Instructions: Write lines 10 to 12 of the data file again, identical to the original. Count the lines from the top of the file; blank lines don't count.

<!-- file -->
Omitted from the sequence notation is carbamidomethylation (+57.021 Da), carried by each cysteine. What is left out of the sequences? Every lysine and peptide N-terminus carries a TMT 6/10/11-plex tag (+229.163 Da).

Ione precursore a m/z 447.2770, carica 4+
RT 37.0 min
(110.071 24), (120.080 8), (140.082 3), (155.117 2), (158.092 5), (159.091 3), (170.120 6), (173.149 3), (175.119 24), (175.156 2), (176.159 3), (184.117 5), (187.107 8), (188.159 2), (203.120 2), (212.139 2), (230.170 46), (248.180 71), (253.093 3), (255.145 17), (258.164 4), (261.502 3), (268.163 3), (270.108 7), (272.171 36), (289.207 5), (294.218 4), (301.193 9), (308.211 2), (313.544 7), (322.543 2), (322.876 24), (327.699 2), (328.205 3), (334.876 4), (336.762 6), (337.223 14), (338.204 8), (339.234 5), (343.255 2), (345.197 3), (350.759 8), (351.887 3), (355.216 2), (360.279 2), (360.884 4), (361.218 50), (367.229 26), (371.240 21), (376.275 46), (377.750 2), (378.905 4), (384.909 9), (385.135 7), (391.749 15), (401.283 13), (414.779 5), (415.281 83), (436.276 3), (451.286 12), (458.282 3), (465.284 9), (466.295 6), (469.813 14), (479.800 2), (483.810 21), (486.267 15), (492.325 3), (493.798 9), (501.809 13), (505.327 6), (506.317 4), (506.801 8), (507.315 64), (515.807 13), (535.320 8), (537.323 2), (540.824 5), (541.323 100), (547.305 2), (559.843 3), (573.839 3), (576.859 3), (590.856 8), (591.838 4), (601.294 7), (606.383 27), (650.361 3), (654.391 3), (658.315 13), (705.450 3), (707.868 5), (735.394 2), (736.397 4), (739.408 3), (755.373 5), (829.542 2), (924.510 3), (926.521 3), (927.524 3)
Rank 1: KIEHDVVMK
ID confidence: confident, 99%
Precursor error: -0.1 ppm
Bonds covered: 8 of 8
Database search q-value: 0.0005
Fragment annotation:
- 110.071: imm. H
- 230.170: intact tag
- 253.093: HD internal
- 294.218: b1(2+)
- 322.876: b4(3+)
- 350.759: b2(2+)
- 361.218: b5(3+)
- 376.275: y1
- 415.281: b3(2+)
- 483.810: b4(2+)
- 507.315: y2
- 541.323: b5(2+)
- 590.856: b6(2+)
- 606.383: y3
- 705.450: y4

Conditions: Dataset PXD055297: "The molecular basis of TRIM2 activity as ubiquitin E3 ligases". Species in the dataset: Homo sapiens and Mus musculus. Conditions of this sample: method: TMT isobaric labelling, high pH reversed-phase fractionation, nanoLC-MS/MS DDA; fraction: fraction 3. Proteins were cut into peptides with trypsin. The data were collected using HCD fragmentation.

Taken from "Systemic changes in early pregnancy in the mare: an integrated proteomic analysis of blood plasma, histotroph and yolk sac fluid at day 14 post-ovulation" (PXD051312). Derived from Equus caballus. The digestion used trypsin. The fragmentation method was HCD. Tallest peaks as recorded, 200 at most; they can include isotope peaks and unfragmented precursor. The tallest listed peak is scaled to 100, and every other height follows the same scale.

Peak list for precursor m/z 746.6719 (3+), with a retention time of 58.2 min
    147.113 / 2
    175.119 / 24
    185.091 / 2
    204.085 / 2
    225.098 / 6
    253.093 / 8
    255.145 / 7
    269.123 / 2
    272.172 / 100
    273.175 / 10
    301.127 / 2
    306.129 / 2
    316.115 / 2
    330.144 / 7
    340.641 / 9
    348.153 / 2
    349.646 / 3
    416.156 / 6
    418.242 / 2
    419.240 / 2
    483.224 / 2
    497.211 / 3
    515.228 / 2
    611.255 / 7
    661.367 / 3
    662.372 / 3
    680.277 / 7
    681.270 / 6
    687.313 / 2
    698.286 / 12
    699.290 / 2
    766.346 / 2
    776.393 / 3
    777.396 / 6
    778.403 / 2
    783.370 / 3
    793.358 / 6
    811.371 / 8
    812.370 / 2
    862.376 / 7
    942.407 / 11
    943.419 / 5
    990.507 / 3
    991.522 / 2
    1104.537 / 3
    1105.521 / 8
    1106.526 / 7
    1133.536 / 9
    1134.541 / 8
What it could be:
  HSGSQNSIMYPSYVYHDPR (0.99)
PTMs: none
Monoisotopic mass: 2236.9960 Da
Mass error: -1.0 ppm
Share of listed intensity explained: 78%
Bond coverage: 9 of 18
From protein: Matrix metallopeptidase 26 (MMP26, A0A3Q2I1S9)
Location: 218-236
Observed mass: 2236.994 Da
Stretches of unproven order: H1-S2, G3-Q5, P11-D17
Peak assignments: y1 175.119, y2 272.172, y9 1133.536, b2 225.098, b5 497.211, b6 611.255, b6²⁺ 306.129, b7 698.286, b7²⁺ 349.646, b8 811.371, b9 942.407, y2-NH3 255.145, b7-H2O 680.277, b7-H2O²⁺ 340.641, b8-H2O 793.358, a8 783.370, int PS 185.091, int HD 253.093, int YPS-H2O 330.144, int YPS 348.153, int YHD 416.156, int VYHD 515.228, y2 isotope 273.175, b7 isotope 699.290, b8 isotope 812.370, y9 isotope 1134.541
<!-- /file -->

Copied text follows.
Fragment annotation:
- 110.071: imm. H
- 230.170: intact tag